Looking for a living will
Like Terri, I have no “living will.” So I thought it would be a good idea to find out about them, with the usability of the forms in mind.
In 1996, Hoffmann, Zimmerman, and Tompkins did a study of living wills and found that 41 percent of the patients filled in the form inconsistently, giving contradictory instructions, and up to 45 percent filled in the form in a way that did not match their intentions.
So are today’s forms any better? Can we learn some general lessons about usability from them?
Picking some forms
Living wills are legal documents. I wanted a sample of documents that were comparable, so I looked to the US where they are governed by state law but those laws are somewhat similar. I chose six US states: Alabama, Georgia, Maryland, New Mexico, South Carolina, and Wyoming. I thought they would give me a good spread of approaches.
For each state, I hunted for a State Government source for the appropriate forms for creating a living will in that state. My detailed notes on each form are in a table at the end of this article.
The structure of the task
Creating a living will is a complex task. You need to:
- Understand the various terms used and their meaning in your state. (Comprehension—or “understanding the task”).
- Decide what your wishes are with respect to the health care treatment you receive if you become unable to express those wishes at the time. (Decision—or “finding the answer”).
- Communicate the decisions, preferably by appointing a person whom you trust to act on your behalf and discussing the wishes with them. (Communication—or “discussing the answer”).
- Repeat the process from time to time, so that your expressed decisions continue to align with the current wishes. (Revision—or “keep it up to date”).
These four steps: comprehension, decision, communication, and revision, are implicit in many types of long-term forms tasks such as deciding what to do with your retirement fund, pension, or superannuation. But they are outside of most people’s everyday experience of forms.
Living wills are especially problematic because they require people to make decisions about the unpleasant topic of serious illness.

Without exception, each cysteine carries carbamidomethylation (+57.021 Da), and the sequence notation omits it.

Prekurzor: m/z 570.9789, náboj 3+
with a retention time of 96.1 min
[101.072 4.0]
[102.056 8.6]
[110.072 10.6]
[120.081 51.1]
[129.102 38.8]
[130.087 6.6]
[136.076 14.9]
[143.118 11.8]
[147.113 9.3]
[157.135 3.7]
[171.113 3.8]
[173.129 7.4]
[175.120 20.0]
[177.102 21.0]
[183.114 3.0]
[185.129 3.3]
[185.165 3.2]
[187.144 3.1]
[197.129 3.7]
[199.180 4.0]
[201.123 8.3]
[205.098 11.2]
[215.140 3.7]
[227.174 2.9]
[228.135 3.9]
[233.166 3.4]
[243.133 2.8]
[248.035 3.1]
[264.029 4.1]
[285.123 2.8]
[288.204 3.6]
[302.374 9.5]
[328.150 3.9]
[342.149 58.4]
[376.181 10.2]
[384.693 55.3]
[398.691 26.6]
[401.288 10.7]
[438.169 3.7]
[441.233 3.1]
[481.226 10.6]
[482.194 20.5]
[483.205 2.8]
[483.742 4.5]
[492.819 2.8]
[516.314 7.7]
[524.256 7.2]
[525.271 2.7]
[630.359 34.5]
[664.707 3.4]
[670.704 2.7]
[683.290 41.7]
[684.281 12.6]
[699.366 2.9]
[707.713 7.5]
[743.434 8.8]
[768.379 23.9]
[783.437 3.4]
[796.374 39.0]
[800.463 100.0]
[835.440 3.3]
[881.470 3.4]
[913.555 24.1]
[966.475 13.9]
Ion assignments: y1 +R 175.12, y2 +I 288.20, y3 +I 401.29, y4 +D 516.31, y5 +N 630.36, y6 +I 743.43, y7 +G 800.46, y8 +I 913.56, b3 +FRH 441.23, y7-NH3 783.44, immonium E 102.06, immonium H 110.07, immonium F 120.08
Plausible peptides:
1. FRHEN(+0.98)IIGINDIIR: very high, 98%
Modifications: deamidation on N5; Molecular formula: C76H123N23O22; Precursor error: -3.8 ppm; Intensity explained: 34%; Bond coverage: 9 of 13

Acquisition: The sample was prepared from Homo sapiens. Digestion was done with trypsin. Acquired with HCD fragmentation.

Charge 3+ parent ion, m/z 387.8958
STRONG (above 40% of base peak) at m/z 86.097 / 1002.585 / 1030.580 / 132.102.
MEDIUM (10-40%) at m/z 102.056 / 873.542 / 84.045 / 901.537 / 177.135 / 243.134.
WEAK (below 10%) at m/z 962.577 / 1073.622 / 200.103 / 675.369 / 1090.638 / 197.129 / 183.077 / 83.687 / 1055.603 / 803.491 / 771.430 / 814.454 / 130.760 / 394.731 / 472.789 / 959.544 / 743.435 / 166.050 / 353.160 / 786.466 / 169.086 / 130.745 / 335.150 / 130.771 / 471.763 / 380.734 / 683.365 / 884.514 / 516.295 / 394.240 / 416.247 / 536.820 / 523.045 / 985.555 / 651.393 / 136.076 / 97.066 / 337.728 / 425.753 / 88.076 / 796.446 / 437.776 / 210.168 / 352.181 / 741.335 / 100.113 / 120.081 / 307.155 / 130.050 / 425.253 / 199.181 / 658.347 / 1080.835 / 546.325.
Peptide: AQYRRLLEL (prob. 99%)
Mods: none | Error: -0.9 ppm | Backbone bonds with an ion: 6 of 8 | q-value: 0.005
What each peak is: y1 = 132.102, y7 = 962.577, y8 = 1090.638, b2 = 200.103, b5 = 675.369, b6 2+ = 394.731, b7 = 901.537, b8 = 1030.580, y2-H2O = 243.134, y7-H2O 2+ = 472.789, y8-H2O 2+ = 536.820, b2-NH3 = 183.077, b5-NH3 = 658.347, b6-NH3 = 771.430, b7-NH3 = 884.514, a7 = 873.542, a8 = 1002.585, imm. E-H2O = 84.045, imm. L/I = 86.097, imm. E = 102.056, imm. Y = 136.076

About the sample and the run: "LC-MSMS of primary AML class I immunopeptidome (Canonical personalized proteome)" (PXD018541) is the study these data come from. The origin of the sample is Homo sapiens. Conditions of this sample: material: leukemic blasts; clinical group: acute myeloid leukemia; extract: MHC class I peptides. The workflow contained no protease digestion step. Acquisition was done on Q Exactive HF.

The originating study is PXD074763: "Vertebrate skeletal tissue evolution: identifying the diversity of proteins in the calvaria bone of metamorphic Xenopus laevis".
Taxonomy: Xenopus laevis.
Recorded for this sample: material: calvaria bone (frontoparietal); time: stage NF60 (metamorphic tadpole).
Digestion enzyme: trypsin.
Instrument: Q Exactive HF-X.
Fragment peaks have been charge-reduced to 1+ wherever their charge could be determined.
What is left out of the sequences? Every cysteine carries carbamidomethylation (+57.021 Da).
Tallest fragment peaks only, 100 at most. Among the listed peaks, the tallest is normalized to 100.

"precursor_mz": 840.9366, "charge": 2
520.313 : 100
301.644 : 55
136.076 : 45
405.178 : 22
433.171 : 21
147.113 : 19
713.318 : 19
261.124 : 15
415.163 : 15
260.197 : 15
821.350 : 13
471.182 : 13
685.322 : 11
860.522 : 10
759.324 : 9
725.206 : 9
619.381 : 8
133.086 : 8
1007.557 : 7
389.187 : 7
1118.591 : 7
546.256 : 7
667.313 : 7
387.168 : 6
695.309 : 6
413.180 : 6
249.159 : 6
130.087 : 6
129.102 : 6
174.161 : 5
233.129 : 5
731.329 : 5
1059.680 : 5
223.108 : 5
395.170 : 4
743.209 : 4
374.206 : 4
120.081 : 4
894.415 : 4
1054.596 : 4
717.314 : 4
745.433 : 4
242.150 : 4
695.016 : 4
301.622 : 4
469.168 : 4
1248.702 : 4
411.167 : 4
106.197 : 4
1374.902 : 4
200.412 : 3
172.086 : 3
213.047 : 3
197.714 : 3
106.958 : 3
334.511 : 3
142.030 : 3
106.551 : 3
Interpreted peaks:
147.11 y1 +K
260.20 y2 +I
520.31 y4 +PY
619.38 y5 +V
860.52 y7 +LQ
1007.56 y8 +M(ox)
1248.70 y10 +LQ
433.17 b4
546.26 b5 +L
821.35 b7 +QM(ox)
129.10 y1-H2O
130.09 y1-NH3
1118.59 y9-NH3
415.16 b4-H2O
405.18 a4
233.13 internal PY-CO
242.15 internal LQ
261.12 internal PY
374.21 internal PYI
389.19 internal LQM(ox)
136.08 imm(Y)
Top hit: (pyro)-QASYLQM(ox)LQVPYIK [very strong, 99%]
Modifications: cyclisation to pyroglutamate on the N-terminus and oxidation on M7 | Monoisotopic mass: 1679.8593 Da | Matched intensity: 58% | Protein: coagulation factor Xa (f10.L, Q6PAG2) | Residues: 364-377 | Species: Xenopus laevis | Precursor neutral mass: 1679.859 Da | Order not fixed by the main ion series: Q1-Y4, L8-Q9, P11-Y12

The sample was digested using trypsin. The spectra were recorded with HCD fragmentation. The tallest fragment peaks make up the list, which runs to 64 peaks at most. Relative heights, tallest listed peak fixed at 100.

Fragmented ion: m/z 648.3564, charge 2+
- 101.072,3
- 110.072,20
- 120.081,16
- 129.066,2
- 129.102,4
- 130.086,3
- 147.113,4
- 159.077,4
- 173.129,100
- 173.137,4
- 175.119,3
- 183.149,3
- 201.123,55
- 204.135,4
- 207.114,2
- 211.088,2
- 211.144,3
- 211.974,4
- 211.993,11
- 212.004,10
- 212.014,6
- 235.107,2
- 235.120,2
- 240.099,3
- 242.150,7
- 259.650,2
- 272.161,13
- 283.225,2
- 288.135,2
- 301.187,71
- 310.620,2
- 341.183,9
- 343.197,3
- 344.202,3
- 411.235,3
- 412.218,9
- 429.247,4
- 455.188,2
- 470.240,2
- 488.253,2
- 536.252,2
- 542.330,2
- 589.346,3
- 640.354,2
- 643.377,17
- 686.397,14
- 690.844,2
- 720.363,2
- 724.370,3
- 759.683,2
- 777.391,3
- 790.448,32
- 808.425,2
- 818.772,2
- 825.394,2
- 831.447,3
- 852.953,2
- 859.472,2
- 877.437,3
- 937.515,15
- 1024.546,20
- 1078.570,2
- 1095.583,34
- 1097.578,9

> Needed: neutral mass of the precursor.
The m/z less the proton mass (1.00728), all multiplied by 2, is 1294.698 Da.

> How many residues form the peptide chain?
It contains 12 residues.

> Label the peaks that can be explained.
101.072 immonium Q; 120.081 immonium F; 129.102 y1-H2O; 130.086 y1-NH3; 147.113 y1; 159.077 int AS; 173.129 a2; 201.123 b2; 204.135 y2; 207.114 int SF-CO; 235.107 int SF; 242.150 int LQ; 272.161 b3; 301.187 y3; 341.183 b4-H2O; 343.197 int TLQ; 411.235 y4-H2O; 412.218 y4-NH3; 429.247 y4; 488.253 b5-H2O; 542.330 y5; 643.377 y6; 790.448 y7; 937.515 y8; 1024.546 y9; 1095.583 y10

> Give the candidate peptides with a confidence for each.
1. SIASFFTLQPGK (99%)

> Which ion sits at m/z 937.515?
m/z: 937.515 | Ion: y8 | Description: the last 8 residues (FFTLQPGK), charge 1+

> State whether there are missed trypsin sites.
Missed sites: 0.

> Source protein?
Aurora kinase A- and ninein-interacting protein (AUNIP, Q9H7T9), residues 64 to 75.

Comprehension: understanding the task
A quick quiz: What are these, and how are they used?
- Advance directive
- Living will
- Health care proxy
- Durable power of attorney and
- “Do not resuscitate” order?
Not quite sure? Well, try this explanation from South Carolina: “Entry of a Do Not Resuscitate Order is, however, one means of effectuating a patient’s Advance Directive for the withholding of life-sustaining procedures when the conditions set forth in the Advance Directive are met”.
Although the point was not obvious to the South Carolina legislature, I think that as usability professionals we can agree that these legal terms require plain language explanations.
The most confused example I found was from Georgia’s guidance. Someone in Georgia must have realised that their form was tough going, and therefore attempted to write a “friendly” guide to it. Unfortunately, they chose to use first person plural (“we”) rather than writing to the user as “you”. So it contains passages such as this:
“When Does a Living Will Work?
If we are in a Persistent Comatose Condition (Coma);
If we are in a Persistent Vegetative State.” (Georgia http://aging.dhr.georgia.gov/DHR-DAS/DHR-DAS_Publications/LivingWill.pdf)
Although “we” seems intended to be approachable, the effect is the opposite—particularly when they give up and mix “you” and “we” in the same sentence:
“As long as your Living Will was signed after 1987, it is good until you revoke it, which means you indicate that we no longer wish to have one.” Georgia http://aging.dhr.georgia.gov/DHR-DAS/DHR-DAS_Publications/LivingWill.pdf
Usability lesson: Do not try to reinvent plain language. Follow accepted principles such as writing to the reader as “you.” (More information on plain language is available at: http://www.plainlanguage.gov)
Decision: finding the answer
Let’s think about an ordinary web transaction—maybe buying a book. Think about the different levels of effort required for finding the answer to these typical questions:
- choice of book
- delivery address
- method of payment.
It’s all somewhat trivial, isn’t it?
Now let’s think about finding an answer to this typical question in a living will form:
“(2) AGENT’S AUTHORITY: My agent is authorized to obtain and review medical records, reports and information about me and to make all health-care decisions for me, including decisions to provide, withhold or withdraw artificial nutrition, hydration and all other forms of health care to keep me alive, except as I state here:” (New Mexico Uniform Health-Care Decisions Act [24-7A-1 to 24-7A-17 NMSA 1978])
To answer this question, a user has to think about complex medical procedures such as artificial nutrition and then think about whether or not they wish to have those procedures in unpleasant medical circumstances. It’s a far more challenging task than the book purchase. My view is that many people will require some help, preferably a structure that takes them through the steps that may be involved in the decision.
All of the forms that I reviewed offer some wording that I interpreted as an attempt to offer some help to users.